“I know my body better than you. I can play! Who the hell are you to tell me I can’t, you little pissant, you were just hired a few months ago.” said Dieter.

“I’m the drat coach! Something you seem to have forgotten this entire season,” said Berend. He stuck his finger out at Dieter aggressively, nearly poking him in the chest. “And in these short few months, I’ve taken this club to the verge of promotion. How many times did that happen in your fifteen years?” said Dieter. “I’m not putting a has-been into the game that will guarantee us promotion!”

“gently caress you,” said Dieter, his voice gone quiet and stiff, his face twisted into something ugly. “I quit.” He turned to leave and started to walk out.

“Good riddance to you and your ego!” said Berend. “And take off your jersey before you leave the building. It doesn’t belong to you anymore!” Berend shouted at Dieter’ back.

Dieter had no intention of leaving the building complex just yet. He bulldozed through the hallways, scattering interns and some of the more panicky office staff. Dieter stopped outside of a conference room and stared in. The heads of nearly every major team in the league were inside, including his own. He banged on the window hard and every eye turned to him. Dieter stripped off his jersey, failed miserably to tear it in half, and settled for stomping on it. He threw the entire conference room the middle finger and stamped out of the building.

That night Dieter barely heard the chirping of his phone through his boozy haze. “Hello,” he slurred.

There was a pause on the other line. “Dieter Landa?”

“No interviews,” said Dieter lazily, almost letting the phone slip out of his hand.

“Do you still want to play your last game on your home field?”

Dieter shook his head to clear it. “Who is this?”

“You’re a free agent now. Any team that wants you can sign you. Most don’t. I do. And you need me.”

Dieter blinked slowly, trying to understand what was being offered. “Uhhh…” he said, dumbly.

A sigh came from the phone. “You seem to be a little… under the weather, so I’ll keep it simple. This is Gottfried Velten. Do you know who I am?”

“Yes. You coach the Black Lions. I was supposed to play your team in two days,” said Dieter. Dieter looked down at his watch. “Well now it’s tomorrow, actually.” Dieter burped. “And we hate you and your team.”

“Correct, except there’s no ‘we’ anymore, is there?” said Gottfried. Dieter was silent. Gottfried continued. “My offer is simple. I sign you and you get to play your last game on your home field as you wanted.”

“And in exchange you want help beating them. Inside information,” said Dieter. Dieter reached his hand up to massage his temples. More than just the alcohol was affecting his headache now.

“Yes,” said Gottfried simply. “We’ll keep it quiet, they won’t even know until you walk into the stadium.”

Dieter sighed. Could he really betray his teammates like that? But every thought was colored with Berend’s bullshit, given to him all season long. Your ball control is getting worse, Dieter. Dieter, your footwork needs help. Be a playmaker Dieter, don’t act like a forward.

“I’ll do it.”

Of course it wasn’t kept a secret, leaked a few hours in advance to demoralize the Red Hawks team and fans. The fact that their legendary midfielder had switched to the hated Lions, and for the promotional game, left both supporters and players confused and hurt. It was also too late to change many of the set plays, and Berend had to scramble to pull together older, unpracticed ones that had worked in the past.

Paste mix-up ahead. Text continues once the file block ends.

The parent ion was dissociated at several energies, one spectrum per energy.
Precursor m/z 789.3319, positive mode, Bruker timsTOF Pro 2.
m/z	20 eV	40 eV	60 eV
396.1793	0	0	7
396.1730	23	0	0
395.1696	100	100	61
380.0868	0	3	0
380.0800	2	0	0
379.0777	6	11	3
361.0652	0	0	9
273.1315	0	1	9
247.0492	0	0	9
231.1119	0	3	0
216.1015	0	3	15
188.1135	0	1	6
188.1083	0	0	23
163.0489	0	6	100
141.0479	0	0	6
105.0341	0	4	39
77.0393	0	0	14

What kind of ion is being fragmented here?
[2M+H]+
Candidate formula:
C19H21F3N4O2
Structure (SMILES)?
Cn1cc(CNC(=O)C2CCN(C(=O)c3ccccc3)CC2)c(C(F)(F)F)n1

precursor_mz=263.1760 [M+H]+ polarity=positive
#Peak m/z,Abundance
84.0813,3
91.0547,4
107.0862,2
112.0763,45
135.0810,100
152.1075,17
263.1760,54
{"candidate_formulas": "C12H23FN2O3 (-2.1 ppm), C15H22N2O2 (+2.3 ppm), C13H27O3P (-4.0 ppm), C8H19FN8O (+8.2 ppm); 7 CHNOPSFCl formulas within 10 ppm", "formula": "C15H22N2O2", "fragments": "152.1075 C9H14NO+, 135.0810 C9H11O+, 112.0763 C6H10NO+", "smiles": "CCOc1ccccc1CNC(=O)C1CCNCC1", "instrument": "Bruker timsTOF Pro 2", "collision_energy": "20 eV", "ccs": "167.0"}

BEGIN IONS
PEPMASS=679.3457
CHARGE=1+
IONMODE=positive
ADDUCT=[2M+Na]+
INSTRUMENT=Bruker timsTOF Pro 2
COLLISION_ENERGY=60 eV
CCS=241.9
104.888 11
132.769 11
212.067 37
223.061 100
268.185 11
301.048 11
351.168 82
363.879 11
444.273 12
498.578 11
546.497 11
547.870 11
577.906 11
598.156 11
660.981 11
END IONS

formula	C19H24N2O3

When Dieter jogged out onto the pitch with the Lions, an eerie sound filled the stadium - a combination of taunts and pain. It hadn’t seemed real for them until that moment. It also became real for Dieter just then.

He looked down at his black uniform, then at the red figures on the other side of the field, then finally up at the audience that he used to love to make roar. He could see the raw emotions on the faces of those closest to him, and he hated how they saw him. This wasn’t supposed to be how his last game went. What the hell was he thinking? His anger at Berend had clouded any possible good judgment he had left after being knocked around on the pitch for a decade and a half. How could he have possibly thought this could have worked out any differently?

He shook his head and blinked back tears. He found Gottfried and told him that he couldn’t do this. Gottfried shrugged and told him to go back into the locker room. As Dieter walked off the pitch, he raised an open hand in apology to the fans. The fans thought he was waving, taunting them, and booed him. Dieter quickly lowered his hand, but the jeers followed him down the tunnel as he made his escape. Dieter spent his last game as a pro footballer watching his beloved team lose their first promotion game in nearly a decade from the locker room of their most hated rival.

Grizzled Patriarch
Mar 27, 2014

These dentures won't stop me from tearing out jugulars in Thunderdome.

The Alley-Runners (536 words)
Aleppo (Syria)


See Archive

Grizzled Patriarch fucked around with this message at 17:53 on Dec 30, 2015

Jun 20, 2013
Royal Blood - 357 words
Tehran, Iran

Yusuf flicked the fire selector of his AKM back as the rebels led the honor guard from the palace. He was hidden in the second story of the national mosque, a pace away from the window so the barrel wouldn’t stick out and give him away. Rebels dug their boots into the knees of his comrades and began to yell at the crowd that had gathered there around them. The hooded heads of the captives looked up. Covered eyes scanned the city to look for something familiar. Tehran was gone from them now. Courses that oriented themselves with the streets and locals were lost to them now. Overnight the Shah had been taken away. With him fled the hope of political freedom.